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 V.18 No.48 | November 26 - December 2, 2009 


Defining Organic

What cryptic “green” claims on wine labels really mean

Drinking responsibly used to mean having a designated driver and not showing strangers your naughty bits. But, as with all things in the 21st century, being “responsible” has evolved to include knowing the ecological status of what we consume, too.

Organic wines in their various forms are taking up a growing volume of shelf space in wine shops and cellars. But “organic” claims—much less terms like “biodynamic”—can get your head spinning long before you pop the cork.

Here is a 70 percent handy, 30 percent maddening guide to help you navigate the often complicated labels in the organic and biodynamic wine section. (I recommend a drink or two before reading.)

Made With Organic and Non-Organic Ingredients

The wine contains a minimum of 70 percent organic ingredients. These wines may contain added sulfites, which are designated with a “contains sulfites” statement. (A small amount of people are sensitive to sulfites, which are used as a preservative.) The percentage of organic and non-organic ingredients are included on the label. Wines labeled as “made with organic and non-organic ingredients” must include a certification statement—the certifying organization is identified here, but these bottles are prohibited from carrying the USDA organic seal.

Made With Organic Ingredients

Same as above, however there’s no requirement to list non-organic ingredients.

Organic Ingredients

The wine can contain up to 70 percent organically produced ingredients, but it’s otherwise exempt from the organic certification process. The term “organic” can appear on the ingredient list, but the wine doesn’t get to slap any organic seals onto its label.


“Organic” wines contain a minimum of 95 percent organically produced ingredients, and they have no added sulfites. Naturally occurring sulfites can be present, however, and sulfites above 10 parts per million will be noted. Organic wines must include a statement identifying their certifying organization and can carry an agent seal. Wines certified “organic” may carry the USDA organic seal.

100 Percent Organic

No slight of hand here. In addition to having 100 percent organic ingredients, the winemaking process itself is considered organic. The same natural sulfite requirement as "organic" wines also apply. “100 percent organic” wines must have a certification statement and can carry both a certifying agent and USDA organic seals.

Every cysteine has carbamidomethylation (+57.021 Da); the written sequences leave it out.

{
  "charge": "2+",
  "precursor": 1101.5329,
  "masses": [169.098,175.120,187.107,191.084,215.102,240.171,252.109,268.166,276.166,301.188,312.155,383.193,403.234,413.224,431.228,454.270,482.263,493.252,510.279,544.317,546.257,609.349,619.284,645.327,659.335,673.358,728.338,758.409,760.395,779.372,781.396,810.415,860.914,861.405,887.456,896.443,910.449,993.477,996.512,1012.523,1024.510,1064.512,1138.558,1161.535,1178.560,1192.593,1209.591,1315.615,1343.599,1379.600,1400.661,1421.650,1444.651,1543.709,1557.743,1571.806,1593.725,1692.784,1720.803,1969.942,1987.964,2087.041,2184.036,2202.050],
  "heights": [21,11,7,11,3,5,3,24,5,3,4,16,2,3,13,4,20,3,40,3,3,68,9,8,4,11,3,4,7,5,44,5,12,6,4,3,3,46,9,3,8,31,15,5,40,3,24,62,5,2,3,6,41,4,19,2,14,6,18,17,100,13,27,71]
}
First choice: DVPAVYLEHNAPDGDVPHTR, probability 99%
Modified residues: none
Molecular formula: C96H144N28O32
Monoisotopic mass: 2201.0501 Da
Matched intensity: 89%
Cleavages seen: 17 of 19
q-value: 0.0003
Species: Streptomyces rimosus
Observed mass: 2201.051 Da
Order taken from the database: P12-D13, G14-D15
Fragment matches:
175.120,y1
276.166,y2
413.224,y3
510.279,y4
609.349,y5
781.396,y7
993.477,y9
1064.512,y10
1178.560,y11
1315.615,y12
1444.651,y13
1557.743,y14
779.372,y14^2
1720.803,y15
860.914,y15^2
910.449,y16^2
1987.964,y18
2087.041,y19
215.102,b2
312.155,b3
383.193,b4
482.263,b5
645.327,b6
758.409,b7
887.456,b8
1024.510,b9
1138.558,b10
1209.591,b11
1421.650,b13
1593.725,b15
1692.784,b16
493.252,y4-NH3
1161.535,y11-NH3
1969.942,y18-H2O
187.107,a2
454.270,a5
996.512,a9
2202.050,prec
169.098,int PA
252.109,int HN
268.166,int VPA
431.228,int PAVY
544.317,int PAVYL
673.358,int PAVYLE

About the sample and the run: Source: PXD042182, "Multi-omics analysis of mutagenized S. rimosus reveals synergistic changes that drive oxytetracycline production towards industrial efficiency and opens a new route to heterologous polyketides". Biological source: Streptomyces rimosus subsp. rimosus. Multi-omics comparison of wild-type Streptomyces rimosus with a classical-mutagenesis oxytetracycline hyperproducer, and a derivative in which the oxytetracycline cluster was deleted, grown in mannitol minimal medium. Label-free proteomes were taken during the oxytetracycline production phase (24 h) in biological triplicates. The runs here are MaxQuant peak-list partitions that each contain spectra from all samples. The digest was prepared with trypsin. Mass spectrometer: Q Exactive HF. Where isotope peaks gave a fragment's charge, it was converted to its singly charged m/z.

Wines certified “biodynamic” indicate a wine grown and produced in a manner beyond conventional organic practices. Conceived by philosopher Rudolf Steiner, biodynamics blend organic farming practices with astronomy, alchemy and spirituality. Utilizing admittedly bizarre compost preparations (many practitioners refrain from discussing the specifics) such as burying manure in cow horns, as well as fermenting yarrow flowers in deer bladders and dandelions in cow mesentery (I’ll give you a minute to Google that), biodynamic adherents strive to address all aspects of nature by treating a farm as a unique organism. Planting and harvesting is timed to moon phases, rising constellations and other astrological considerations. There is no shortage of controversy as to the efficacy of biodynamic practices. But in between giggling fits, you should ponder what the real benefits of biodynamics are. Really, is there anything wrong with being more intimately involved with the vineyard than the boardroom?

“Green” Wines Worth Trying

Frey Vineyards Syrah ($12.75)

• 100 percent organic, biodynamic, vegan

• Toasty oak on the nose with plum and currant flavors

Frog's Leap Sauvignon Blanc ($18)

• Made with organic ingredients

• Bright acidity with loads of citrus

Robert Sinskey Vineyards Los Carneros Pinot Noir ($38)

• Biodynamic

• Fruity, earthy and spicy

Bonny Doon Vinferno ($20)

• Biodynamic

• A rich and honeyed dessert wine with hints of pear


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